Angular Style Guides

March 30, 2016

Some thoughts on Angular Style Guides.

I read one from one of my new favorite software bloggers, Todd Motto! .

Also I read this much esteemed gentleman John Papa's Angular Style Guide.

Lastly, we cannot ignore the mad scientists at Google that created Angular and their OG style guide.

Start at the Start

From the Google styleguide, the suggestions are (not at all comprehensively listed) as follows:

  1. Main application module should be in root
  2. Only alter modules where they are defined
  3. Keep modules consistent (in case you reuse it elsewhere) so define them in the same file as their component pieces so they can travel as a discrete, autonomous (dependency-free) unit
  4. Methods should be defined in controllers.
  5. In the Template, reference the controller with the as controllerName convention clears up confusion when using multiple controllers in a template.
  6. Don't name your variables with a leading '$'

Call Me Big Papa

For extra credit check out his course on Angular JS patterns.

Before hopping into another incomplete but somewhat accurate list, I just want future biographers to note that I really enjoyed reading the Angular 2 guide. It has a lot of good, practical advice for writing code in general.

  1. Define 1 component per file, ideally < 400 lines of code
  2. Keep functions small, idealling < 75 lines of code
  3. Avoid naming collisions with unique names and descriptive folder names
  4. Use a consistent sequencing of components - properties, public functions, private functions. Each is alphabetized by name within its group.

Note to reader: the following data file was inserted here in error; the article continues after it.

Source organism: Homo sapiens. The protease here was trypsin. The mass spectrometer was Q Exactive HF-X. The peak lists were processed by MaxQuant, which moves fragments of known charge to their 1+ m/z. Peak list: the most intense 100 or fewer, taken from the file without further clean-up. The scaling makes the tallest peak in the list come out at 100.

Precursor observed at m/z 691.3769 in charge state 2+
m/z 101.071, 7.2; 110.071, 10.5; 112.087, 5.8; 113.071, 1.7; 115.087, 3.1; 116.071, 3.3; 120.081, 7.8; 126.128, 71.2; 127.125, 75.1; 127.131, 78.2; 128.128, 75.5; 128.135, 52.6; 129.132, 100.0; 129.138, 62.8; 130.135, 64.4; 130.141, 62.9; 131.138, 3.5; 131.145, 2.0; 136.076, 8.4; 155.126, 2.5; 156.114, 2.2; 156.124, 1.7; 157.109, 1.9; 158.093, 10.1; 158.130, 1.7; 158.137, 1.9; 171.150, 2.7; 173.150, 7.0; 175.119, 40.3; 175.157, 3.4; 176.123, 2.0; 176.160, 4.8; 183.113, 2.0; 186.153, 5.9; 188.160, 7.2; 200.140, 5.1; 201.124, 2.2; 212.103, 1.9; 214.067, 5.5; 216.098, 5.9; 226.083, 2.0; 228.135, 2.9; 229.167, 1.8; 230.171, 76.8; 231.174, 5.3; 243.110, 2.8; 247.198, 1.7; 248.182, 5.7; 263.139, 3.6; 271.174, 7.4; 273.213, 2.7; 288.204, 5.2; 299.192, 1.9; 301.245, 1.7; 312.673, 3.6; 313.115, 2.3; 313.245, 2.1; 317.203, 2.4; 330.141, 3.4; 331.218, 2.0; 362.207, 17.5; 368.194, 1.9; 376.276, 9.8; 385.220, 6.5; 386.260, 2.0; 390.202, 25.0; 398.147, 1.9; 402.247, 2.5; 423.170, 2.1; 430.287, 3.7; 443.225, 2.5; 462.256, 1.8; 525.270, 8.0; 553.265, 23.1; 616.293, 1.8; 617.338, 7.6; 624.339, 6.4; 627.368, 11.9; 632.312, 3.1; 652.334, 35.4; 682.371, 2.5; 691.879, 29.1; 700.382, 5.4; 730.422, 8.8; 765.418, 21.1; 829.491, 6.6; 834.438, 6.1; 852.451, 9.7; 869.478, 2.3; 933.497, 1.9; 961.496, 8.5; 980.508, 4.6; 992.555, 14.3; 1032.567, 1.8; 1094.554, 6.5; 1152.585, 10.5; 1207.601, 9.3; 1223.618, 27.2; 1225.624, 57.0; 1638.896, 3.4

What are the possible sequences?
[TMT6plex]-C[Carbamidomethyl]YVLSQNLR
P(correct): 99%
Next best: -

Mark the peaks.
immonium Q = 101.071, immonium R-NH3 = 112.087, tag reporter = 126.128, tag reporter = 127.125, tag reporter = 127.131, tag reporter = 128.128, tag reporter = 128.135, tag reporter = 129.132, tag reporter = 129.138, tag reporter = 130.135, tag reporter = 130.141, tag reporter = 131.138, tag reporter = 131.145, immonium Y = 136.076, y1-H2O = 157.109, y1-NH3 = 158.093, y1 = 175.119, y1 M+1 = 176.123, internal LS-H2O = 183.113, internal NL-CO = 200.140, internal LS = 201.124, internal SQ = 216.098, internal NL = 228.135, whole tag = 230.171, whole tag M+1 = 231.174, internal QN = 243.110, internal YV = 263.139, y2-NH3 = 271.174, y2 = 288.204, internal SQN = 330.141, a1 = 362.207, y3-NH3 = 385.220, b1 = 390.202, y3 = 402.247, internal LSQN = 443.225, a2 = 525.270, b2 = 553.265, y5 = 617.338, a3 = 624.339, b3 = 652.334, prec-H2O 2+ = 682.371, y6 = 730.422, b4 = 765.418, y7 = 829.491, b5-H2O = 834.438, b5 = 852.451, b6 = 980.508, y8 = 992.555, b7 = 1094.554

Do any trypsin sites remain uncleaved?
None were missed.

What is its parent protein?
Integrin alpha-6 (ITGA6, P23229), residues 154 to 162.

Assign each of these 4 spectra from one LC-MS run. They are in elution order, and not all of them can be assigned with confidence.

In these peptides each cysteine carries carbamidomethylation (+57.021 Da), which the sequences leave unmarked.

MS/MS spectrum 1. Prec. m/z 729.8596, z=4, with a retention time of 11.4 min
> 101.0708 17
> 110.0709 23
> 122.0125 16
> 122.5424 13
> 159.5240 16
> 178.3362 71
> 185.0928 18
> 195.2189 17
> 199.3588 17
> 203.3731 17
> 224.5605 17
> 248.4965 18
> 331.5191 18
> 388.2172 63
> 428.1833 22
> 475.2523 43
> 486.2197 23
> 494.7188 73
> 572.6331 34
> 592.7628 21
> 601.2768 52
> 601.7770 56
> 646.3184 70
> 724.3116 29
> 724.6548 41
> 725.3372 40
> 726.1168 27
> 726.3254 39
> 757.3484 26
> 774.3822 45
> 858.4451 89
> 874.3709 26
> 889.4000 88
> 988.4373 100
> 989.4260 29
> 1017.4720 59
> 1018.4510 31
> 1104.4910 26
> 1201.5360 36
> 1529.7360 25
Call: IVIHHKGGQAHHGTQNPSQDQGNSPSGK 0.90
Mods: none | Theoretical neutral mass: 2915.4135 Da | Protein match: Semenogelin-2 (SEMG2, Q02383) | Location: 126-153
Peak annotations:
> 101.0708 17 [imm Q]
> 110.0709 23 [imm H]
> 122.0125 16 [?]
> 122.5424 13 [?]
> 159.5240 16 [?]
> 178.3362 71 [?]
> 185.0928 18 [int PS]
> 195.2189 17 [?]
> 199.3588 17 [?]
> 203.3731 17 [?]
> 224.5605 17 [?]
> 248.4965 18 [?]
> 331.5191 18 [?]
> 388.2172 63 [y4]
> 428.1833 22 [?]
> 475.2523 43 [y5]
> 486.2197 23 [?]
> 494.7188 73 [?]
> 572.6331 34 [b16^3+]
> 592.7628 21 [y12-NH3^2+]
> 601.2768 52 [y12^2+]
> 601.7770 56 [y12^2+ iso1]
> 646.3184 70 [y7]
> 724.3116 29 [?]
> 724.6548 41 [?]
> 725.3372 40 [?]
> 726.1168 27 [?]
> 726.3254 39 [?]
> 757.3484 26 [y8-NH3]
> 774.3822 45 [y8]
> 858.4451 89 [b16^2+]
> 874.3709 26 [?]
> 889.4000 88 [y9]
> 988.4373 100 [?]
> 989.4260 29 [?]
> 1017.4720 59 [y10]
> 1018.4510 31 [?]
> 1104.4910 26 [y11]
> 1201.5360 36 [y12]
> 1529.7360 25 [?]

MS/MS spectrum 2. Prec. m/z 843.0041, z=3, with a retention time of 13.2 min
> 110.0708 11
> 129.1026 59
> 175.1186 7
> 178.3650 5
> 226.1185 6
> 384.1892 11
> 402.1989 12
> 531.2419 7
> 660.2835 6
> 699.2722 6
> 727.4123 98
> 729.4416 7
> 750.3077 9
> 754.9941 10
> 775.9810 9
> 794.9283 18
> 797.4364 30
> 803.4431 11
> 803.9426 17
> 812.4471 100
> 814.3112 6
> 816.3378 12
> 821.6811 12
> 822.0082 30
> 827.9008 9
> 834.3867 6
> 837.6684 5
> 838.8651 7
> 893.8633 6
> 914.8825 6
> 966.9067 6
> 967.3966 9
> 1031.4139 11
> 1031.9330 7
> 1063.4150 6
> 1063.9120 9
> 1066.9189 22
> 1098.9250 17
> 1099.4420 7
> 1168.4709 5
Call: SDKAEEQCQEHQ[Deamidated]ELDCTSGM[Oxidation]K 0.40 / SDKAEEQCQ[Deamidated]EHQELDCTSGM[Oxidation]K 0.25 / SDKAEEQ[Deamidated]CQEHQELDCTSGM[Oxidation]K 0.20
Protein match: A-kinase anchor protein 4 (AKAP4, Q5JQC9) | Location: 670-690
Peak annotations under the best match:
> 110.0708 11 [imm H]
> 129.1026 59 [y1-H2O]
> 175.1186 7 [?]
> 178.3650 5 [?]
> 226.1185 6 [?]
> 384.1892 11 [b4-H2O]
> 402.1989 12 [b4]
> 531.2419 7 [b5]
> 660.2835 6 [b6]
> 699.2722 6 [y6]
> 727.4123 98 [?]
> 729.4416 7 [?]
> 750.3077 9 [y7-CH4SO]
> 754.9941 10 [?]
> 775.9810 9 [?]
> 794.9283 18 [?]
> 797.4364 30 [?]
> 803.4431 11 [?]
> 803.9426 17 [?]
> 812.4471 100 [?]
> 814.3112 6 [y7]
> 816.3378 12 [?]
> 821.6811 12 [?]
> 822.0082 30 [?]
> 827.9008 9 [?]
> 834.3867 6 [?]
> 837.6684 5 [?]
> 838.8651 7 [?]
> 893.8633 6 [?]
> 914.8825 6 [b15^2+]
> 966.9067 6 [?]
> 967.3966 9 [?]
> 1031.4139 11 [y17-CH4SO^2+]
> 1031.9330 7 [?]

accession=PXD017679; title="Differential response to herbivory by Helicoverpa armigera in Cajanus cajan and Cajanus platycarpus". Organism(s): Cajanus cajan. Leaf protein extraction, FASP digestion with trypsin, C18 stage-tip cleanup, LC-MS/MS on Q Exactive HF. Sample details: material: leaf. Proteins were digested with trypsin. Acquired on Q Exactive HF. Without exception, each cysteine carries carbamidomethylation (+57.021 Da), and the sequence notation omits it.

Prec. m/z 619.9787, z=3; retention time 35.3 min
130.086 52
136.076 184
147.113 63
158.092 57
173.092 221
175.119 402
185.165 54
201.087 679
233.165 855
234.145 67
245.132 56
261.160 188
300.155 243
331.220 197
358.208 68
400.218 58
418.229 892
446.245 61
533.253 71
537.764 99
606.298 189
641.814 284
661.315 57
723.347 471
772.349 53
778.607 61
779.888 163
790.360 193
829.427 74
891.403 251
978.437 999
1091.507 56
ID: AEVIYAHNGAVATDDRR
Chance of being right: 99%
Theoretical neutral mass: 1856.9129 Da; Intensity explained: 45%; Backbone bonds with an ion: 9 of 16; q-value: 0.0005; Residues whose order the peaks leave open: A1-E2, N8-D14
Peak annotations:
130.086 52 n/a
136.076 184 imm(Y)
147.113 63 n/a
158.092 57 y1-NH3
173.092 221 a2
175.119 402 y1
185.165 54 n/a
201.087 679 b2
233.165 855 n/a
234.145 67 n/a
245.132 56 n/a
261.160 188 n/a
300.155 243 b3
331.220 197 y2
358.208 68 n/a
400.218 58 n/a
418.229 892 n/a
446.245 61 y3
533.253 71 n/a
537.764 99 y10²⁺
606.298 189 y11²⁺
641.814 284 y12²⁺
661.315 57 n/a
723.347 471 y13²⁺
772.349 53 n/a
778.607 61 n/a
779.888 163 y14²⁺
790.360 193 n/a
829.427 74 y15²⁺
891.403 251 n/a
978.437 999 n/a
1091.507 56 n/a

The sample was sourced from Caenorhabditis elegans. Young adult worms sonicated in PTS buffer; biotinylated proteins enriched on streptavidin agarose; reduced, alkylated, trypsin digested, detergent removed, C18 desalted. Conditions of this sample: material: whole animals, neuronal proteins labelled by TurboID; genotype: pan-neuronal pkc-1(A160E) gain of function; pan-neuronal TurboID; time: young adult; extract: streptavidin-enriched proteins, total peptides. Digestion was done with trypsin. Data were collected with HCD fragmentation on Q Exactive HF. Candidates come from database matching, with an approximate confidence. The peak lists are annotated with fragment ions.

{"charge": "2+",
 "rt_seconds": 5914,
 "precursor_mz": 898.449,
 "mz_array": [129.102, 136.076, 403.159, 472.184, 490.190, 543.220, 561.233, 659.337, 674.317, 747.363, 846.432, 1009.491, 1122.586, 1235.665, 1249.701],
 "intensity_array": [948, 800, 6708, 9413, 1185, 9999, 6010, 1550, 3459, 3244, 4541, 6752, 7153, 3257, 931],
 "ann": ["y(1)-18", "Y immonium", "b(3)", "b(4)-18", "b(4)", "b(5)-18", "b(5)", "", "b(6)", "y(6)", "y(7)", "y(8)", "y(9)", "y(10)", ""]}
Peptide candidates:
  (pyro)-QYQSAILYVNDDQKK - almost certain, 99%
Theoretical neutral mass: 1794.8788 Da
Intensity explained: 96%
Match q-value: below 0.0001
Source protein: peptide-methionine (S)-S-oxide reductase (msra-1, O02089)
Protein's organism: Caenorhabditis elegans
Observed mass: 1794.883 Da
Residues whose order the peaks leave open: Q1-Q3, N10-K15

5. Put logic in services and not a component
  6. Use factories to make reusable components that are put into views
  7. Services should have a single responsibility.
  8. Names should follow a pattern that describes the feature then the type - so, feature.type.js
  9. Dashes should separate words and dots separate the name from the type
  10. Add suffix of spec to a test that matches the thing it is testing - so, feature.type.spec.js
  11. Components should have the name Component attached to the suffix - ex. class SpeakerListComponent()
  12. Services ought to use CamelCase and end in Service -ex. SpeakerListService.
  13. LIFT Principle should guide you - as if you can do the following:

    1. Be able to Locate your code quickly
    2. Identify your code at a glance
    3. Keep the Flattest structure possible
    4. Try to stay DRY
  14. Keep 3rd party code in a folder in root separate from code you write
  15. If a folder has more than 7 files, consider making a new folder or subfolder
  16. Keep route configuration in a separate file

Thats the Motto Yolo

Todd Motto has a great style guide as well with some very helpful code samples. I like his writing style, also, which is more rare than the meat of fresh roadkill. One might say his direct, clear style is the opposite of my meandering, dad-joke-full style of overlong sentences peppered with non sequitors.

There is overlap here with Mr. Papa, but nevertheless some of the style concepts include:

  1. Use the getter syntax for declaring modules
  2. Wrap your module functions in an IIFE - Immediately Invoked Function Expression
  3. Be sure to use the ControllerAs syntax with controllers
  4. Avoid logic in Controllers - push to services and/or factories.
  5. DOM manipulation should only occur inside a directive.
  6. Factory-made Objects should have the same name as the Factory
  7. Services should be class-like, utilizing the this keyword.
  8. Do not name services with the ng- prefix
  9. Directives must be camelCased
  10. One role, one file. Keep everything encapsulated and bite-sized.
  11. Dont use $ or $$ to start a variable or other custom name

Wrapping up

I am just beginning my Angular journey and these posts are far more for me than for you. I think the newest thing to get used to is the getter syntax and being more strict about keeping functions short and making more files. For whatever reason I thought there was a performance price to be paid there but none of these far, far more accomplished and knowledgeable people seem to give a care.